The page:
hours)
As virtual machines mainly rely on virtual devices, their interrupts are also virtualized. Since they
can be used as a source of entropy, virtualizing them leads to a certain determinism in their triggering,
therefore decreasing the resulting entropy.
Using independent sources ensures that the bias of one of the sources can not affect the others.
For obvious reasons, newly started systems cannot have a sufficient entropy accumulation. It is
therefore recommended to generate sensitive material once a sufficient period of activity has elapsed.
When a PKI is available in the IT system, OpenSSH compatible keys can be generated as long as
the private key format is handled by OpenSSL.
ssh-keygen can handle private keys generated by openSSL and produce the corresponding
public keys:
# Example: Generation of a password protected private key
openssl genrsa -aes128 -passout stdin -rand /dev/urandom 2048 > <private key>
# Importing the private key in ssh-keygen in order to obtain
# an OpenSSH compatible public key
ssh-keygen -y -f <private key> > <public key>
Since version 6.1, OpenSSH can handle various types of public key encoding. Public keys can now
directly be imported from X.509 certificates without knowledge of the corresponding private keys and
PKCS#12 files can even be used as an authentication factor.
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Public keys are imported using ssh-keygen:
# Converting a PEM encoded public key into an OpenSSH public key
ssh-keygen -i -m PKCS8 -f <public key>
# Retrieving the public key of an X.509 certificate and importing it into OpenSSH
openssl x509 -pubkey -noout -in <certificate> | ssh-keygen -i \
-m PKCS8 -f /dev/stdin
# Retrieving the private key in order to obtain the corresponding
# OpenSSH public key from a PKCS#12 file
openssl pkcs12 -in <PKCS#12 file> -nocerts -aes128 > <private key>
openssl pkcs12 -in <PKCS#12 file> -nocerts -nodes | ssh-keygen -y \
-f /dev/stdin > <public key>
4.1.4
Access control and keys disclosure
SSH authentication keys can be grouped following two different roles:
• those used for user authentication;
• those used for host/server authentication.
The authentication service relies on asymmetric cryptography. As such, the following guidelines
apply:
R13
The private key should only be known by the entity who needs to prove its identity to
a third party and possibly to a trusted authority. This private key should be properly
protected in order to avoid its disclosure to any unauthorized person.
The protective measures will slightly vary whether the key authenticates a host/server or a user.
An host authentication private key shall only be readable by the sshd service. Under
Unix/Linux, only root is granted such a privilege :
-rw------- root:root /etc/ssh/ssh_host_rsa_key
-rw------- root:root /etc/ssh/ssh_host_ecdsa_key
A user authentication private key should only be readable by the corresponding user.
Under Unix/Linux, this means that:
• the private key is only readable by the owner;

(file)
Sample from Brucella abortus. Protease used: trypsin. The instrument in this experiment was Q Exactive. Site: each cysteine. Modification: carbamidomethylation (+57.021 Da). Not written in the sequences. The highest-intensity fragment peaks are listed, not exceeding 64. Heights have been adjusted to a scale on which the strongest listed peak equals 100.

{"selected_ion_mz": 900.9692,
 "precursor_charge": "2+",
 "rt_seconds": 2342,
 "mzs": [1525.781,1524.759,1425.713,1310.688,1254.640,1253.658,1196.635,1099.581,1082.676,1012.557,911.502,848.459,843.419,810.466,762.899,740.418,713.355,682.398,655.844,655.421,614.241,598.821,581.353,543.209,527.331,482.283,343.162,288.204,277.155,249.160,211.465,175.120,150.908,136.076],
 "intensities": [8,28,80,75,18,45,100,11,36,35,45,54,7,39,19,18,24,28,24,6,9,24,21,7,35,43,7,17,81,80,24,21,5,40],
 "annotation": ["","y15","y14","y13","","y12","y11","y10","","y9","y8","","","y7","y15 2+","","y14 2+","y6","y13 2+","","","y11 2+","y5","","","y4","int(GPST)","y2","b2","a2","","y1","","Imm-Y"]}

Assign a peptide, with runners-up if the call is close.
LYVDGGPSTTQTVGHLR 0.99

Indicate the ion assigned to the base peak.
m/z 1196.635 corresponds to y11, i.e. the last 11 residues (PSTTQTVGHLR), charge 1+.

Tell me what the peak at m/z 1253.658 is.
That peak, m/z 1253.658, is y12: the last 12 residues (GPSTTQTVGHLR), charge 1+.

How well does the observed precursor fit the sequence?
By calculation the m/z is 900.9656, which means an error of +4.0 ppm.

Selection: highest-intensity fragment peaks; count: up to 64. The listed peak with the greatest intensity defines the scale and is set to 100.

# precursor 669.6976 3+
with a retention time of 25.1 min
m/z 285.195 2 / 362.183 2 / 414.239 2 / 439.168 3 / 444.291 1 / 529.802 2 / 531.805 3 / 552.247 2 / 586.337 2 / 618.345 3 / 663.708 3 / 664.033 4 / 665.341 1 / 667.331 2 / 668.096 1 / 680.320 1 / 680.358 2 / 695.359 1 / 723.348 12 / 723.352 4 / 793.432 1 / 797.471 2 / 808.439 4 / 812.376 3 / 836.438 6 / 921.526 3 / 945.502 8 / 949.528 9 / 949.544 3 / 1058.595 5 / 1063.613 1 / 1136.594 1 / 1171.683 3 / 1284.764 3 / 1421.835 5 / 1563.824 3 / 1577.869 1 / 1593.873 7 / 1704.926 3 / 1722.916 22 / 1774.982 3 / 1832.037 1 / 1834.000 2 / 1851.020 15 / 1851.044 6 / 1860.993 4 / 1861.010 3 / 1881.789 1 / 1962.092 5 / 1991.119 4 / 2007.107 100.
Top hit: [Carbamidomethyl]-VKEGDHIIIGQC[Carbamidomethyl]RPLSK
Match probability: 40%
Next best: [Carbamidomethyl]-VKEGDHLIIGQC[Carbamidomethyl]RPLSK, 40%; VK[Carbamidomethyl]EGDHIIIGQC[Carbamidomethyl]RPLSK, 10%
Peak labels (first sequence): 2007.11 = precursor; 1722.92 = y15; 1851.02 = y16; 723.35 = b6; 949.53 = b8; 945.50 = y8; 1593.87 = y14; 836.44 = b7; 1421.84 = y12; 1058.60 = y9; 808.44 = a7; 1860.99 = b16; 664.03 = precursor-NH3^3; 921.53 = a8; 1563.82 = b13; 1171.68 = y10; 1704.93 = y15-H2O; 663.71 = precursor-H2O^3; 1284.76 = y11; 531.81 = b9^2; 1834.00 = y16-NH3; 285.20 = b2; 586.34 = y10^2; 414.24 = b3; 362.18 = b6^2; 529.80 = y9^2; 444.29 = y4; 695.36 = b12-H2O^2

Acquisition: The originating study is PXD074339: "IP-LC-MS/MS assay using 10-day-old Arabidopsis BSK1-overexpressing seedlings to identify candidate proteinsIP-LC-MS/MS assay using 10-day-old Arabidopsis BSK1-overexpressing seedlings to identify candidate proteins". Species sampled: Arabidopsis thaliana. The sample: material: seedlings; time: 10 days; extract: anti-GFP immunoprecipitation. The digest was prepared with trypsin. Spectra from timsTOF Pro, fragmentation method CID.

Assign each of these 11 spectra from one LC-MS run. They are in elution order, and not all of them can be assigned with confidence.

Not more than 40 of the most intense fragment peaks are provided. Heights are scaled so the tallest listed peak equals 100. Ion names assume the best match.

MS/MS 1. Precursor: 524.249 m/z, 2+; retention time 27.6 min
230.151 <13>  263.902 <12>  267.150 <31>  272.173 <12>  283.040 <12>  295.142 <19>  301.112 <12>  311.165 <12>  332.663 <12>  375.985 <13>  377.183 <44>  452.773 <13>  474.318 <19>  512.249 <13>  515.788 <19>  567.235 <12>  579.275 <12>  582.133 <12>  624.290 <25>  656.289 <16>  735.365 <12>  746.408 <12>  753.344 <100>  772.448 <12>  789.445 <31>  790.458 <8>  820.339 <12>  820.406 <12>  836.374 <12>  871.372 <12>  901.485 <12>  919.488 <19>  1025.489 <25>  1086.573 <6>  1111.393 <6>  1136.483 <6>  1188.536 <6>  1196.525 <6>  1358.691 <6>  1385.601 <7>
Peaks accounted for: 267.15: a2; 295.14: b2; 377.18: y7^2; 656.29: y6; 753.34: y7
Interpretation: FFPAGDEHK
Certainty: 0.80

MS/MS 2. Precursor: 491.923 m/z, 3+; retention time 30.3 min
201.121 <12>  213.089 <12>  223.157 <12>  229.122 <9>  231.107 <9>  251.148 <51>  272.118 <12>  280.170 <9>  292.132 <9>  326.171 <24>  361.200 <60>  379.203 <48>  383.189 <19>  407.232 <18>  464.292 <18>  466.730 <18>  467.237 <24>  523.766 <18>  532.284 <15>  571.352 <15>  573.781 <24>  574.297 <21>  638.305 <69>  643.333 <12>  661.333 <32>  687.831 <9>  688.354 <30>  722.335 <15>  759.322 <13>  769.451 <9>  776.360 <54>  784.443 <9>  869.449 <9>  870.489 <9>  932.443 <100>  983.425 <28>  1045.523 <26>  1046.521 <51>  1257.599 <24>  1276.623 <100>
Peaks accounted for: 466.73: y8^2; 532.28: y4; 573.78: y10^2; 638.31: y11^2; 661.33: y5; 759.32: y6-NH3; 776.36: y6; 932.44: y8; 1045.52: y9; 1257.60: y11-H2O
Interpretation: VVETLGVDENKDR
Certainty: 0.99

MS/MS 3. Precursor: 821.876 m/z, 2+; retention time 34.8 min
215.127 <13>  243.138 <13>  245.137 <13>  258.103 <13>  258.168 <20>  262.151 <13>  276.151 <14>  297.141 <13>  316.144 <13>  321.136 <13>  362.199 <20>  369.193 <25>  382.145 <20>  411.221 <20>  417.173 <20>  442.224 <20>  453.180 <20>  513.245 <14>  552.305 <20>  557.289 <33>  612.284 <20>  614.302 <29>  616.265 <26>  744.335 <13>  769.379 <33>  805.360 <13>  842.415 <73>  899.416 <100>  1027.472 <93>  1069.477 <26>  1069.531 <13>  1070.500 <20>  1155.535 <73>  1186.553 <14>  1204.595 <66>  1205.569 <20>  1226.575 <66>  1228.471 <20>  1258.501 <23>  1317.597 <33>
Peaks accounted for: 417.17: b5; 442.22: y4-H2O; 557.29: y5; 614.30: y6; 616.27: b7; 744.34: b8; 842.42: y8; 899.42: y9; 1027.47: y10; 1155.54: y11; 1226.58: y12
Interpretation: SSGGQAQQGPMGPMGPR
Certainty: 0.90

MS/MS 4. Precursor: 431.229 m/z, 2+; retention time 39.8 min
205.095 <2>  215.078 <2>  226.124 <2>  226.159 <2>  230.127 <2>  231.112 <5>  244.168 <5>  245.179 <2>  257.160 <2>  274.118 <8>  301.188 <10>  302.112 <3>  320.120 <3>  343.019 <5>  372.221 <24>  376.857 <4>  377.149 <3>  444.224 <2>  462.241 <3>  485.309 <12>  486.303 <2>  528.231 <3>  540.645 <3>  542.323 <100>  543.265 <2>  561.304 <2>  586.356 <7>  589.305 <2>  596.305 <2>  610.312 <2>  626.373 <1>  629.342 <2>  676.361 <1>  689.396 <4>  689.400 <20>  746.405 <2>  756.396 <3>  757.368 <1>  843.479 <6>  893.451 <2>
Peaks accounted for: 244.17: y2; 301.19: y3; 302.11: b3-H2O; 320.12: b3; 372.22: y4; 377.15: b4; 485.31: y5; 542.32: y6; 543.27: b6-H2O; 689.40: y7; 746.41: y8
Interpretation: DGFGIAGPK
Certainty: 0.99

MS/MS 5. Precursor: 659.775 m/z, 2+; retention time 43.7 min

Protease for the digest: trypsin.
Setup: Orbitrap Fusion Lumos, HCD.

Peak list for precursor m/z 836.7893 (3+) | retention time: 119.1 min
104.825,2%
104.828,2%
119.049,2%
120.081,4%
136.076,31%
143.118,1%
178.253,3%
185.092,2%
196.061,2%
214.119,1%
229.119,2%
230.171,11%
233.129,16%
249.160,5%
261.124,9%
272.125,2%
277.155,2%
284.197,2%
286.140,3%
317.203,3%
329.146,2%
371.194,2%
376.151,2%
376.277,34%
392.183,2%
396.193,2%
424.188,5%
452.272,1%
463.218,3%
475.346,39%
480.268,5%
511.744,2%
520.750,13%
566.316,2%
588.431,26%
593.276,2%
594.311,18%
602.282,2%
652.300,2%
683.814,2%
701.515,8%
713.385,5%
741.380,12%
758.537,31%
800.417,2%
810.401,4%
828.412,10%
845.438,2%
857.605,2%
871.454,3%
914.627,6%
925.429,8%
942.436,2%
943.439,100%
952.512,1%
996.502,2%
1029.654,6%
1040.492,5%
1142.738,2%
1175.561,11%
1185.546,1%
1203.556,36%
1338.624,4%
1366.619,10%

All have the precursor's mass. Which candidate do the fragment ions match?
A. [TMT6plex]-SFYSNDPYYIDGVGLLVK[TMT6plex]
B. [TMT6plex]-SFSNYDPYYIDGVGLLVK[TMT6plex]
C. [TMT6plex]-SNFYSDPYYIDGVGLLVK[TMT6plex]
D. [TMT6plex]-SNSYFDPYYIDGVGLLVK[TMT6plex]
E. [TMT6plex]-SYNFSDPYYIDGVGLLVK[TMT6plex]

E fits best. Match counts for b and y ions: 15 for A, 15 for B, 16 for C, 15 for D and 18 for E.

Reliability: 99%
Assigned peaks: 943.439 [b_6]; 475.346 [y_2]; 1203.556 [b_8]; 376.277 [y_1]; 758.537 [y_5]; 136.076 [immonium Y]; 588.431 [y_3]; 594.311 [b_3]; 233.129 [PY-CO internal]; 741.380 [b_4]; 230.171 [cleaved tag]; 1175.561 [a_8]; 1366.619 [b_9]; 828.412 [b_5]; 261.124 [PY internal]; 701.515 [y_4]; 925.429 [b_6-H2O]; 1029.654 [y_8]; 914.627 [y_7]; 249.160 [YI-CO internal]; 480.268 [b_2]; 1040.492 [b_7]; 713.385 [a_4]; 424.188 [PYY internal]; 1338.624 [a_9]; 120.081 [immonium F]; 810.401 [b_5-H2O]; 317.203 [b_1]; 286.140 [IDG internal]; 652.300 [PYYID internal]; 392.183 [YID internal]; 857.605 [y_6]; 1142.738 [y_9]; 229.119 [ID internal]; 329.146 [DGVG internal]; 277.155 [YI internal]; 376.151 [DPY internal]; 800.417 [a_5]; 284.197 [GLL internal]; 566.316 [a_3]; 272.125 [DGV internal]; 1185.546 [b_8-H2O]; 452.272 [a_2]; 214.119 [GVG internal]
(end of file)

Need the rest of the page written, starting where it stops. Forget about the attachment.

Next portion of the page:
• the private key is password protected. Such a password is only known by the user (see
-p option of ssh-keygen).
The risk of fraudulent use of a user authentication private key is non-negligible, the text file used
to store this private key shall therefore be encrypted in order to ensure its protection. In case of loss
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or theft, this security measure grants administration teams enough time to revoke the key in the IT
system.
R14
Private keys shall be password protected using AES128-CBC mode.
Prior to OpenSSH version 5.3, private keys are password-protected using 3DES-CBC. Since version
5.3, AES128-CBC is used by default.
Old keys protected by 3DES-CBC can be protected with AES128-CBC by requesting a password
change in recent versions of OpenSSH (-p option of ssh-keygen). Once the password is modified, the
old 3DES encrypted file shall be properly erased.
On the servers, access permissions to the ∼/.ssh/ directory and its content shall be correctly set.
Only the concerned account user shall have write permissions on it.
The sshd server should verify the correctness of file modes and file permissions of the
user prior to any session opening. This behaviour can be configured via the StrictModes
directive of the sshd_config file.
StrictModes yes
4.1.5
Choosing Symmetric algorithms
Once the peers are mutually authenticated, the communication channel is protected in confidentiality and in integrity.
R15
The encryption algorithm shall either be AES128-CTR, AES192-CTR or AES256CTR. The integrity mechanism shall rely on HMAC-SHA1, HMAC-SHA256 or HMACSHA512.
The cryptographic algorithms are negociated between the client and the server, so the list of
available algorithms must be set on both sides. Weak algorithms shall be removed from the negotiated
cryptographic suites.
CBC mode implemented in OpenSSH has known vulnerabilities, CTR mode is thus recommended 5 .
Integrity algorithms HMAC-SHA256 and HMAC-SHA512, recommended by the RGS, are supported since OpenSSH version 5.9. Operating systems using earlier versions should then rely on